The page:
Native American chief receives Berrie Award for efforts to force cleanup at Ringwood Superfund site
MAHWAH — A Native American chief from North Jersey’s Highlands was among nearly a dozen New Jerseyans honored with the Russ Berrie Making a Difference Award Friday morning at the Ramapo College of New Jersey.
Vincent Mann, chief of the Ringwood-based Turtle Clan of the Ramapough-Lenape Tribe, received the foundation’s top award of $50,000 for his efforts to force Ford Motor Company to renew remediation efforts at a 500-acre site it had contaminated in the mid-20th century by systematically dumping toxic materials into area mines. The site, in Ringwood in mountainous northern Passaic County, is the tribe’s ancestral homeland.
Related: Ringwood residents petitioning to force full cleanup of Superfund site
An emotional Chief Vincent Mann, chief of the Ringwood-based Turtle Clan, on stage with Russell Berrie Foundation Pres., Angelica Berrie, left, and Ramapo College Pres., Dr. Peter P. Mercer, right at Ramapo College of New Jersey in Mahwah on Friday, May 6, 2016.
CARMINE GALASSO/STAFF PHOTOGRAPHER
Turtle Clan Chief Vincent Mann, winner of the $ 50,000 first prize, being hugged by his father, Lehman A. Mann Sr.
“The opportunity to be recognized for something we do every single day is amazing,” Mann said after the ceremony. “And it’s my hope that because of this recognition, our story will start to get out past the local area — because, quite honestly, it is a national problem.”
The toxins, said presenter Steve Adubato, were found to be a “potential cause of continuing illness and premature death that had plagued the people who lived there.”
An initial cleanup by Ford, mandated by the federal Environmental Protection Agency, ended in the 1990s. But evidence of contamination persisted, Adubato said. Mann, a West Milford resident, led ultimately successful attempts to have the site reopened as a re-designated Superfund site and force new cleanup efforts. He has since become a “passionate advocate for a cleaner, safer environment,” said Adubato.
Mann hopes to use portions of the money to buy a van to transport clan elders to necessary doctors’ appointments, as well as create Ramapo Mountain Guardians, a nonprofit he said will continue to push for cleanup efforts in a more “formal” way.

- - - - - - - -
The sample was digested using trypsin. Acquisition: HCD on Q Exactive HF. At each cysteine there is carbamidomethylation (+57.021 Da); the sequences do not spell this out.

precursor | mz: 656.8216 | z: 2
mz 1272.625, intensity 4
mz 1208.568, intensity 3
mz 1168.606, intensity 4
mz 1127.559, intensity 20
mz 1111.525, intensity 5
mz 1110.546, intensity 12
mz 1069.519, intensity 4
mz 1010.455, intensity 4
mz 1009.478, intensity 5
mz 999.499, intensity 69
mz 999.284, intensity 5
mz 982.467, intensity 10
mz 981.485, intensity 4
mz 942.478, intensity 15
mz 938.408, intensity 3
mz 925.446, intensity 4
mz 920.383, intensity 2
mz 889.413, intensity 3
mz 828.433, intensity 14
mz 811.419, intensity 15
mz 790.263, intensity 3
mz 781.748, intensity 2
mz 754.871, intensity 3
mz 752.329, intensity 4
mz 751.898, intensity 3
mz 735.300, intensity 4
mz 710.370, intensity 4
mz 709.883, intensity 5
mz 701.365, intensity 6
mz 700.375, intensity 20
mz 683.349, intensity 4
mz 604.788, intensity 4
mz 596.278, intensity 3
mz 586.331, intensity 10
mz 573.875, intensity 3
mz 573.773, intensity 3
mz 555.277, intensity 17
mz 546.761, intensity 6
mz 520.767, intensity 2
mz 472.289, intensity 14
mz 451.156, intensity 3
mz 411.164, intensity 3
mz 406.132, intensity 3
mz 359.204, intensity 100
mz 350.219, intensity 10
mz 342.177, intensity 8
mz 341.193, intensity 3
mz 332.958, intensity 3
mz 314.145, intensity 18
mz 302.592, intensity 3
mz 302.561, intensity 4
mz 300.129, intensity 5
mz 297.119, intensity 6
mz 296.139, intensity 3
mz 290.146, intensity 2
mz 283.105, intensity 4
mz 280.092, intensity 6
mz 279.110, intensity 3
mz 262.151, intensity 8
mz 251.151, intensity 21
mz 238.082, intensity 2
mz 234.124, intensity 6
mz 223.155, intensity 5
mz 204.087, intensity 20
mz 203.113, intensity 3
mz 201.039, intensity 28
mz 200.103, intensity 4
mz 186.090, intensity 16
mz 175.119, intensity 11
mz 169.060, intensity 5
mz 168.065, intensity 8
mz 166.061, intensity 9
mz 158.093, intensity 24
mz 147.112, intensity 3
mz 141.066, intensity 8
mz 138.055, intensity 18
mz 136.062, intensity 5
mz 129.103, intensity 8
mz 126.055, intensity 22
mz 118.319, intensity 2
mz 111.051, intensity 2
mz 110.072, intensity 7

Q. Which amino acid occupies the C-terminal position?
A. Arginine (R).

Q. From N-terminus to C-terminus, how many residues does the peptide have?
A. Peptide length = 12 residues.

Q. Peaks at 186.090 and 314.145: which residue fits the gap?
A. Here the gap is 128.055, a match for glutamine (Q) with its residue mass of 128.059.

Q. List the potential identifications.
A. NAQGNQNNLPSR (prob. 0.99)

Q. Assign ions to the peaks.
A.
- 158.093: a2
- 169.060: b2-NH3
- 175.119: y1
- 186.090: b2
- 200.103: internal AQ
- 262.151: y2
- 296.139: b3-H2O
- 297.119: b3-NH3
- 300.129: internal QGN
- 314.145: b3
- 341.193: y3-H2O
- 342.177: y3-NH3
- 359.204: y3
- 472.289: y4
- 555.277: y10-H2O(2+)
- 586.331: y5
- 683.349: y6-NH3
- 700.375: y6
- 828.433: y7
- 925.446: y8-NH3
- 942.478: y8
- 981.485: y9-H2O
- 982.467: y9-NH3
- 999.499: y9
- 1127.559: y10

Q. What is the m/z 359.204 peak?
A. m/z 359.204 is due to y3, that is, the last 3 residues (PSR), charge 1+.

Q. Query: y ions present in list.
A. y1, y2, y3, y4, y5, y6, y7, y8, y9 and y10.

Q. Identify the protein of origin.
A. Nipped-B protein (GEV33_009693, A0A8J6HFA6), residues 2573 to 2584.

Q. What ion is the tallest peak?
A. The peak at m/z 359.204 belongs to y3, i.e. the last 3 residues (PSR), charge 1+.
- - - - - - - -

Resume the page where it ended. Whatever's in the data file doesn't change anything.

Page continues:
The Making a Difference Award, now in its 20th year, is funded by the Teaneck-based Russell Berrie Foundation and recognizes “uncommon acts on behalf of the public good.”
The late Russ Berrie, founder of a toy-and-gift company, created the award 20 years ago with the dream of recognizing “unsung heroes” in New Jersey, said his wife and current Foundation president, Angelica Berrie.
“Today’s celebration brings us back to that dream,” she told the attending crowd of nearly 300.
Five Bergen County residents also were recognized for their achievements and received awards of $5,000: Hillsdale resident Betty Prezzy Bryant, who created a non-profit agency to further the arts; Ridgewood’s Jane and Joseph Clementi, who founded the Tyler Clementi Foundation to combat bullying after their son, Tyler, committed suicide in 2010; River Edge resident Lisa Gladwell, a former addict who recovered, became a lawyer, and now provides pro bono legal assistance to people in need, and Danny Walls of Elmwood Park, who saved 6-year-old Aryan Gavali from an attack by a rabid raccoon earlier this year.
The Russ Berrie Foundation, founded in 1985, has rewarded 332 “unsung heroes” over the years. The 11 recipients this year were chosen from a field of more than 205 nominees, said Ramapo College’s Vice President Cathleen Davey.
Through the award, Davey said, Berrie hoped to “recognize individuals who demonstrated kindness to others, people who showed bravery beyond what he could imagine and young people who would set an example for others to emulate.”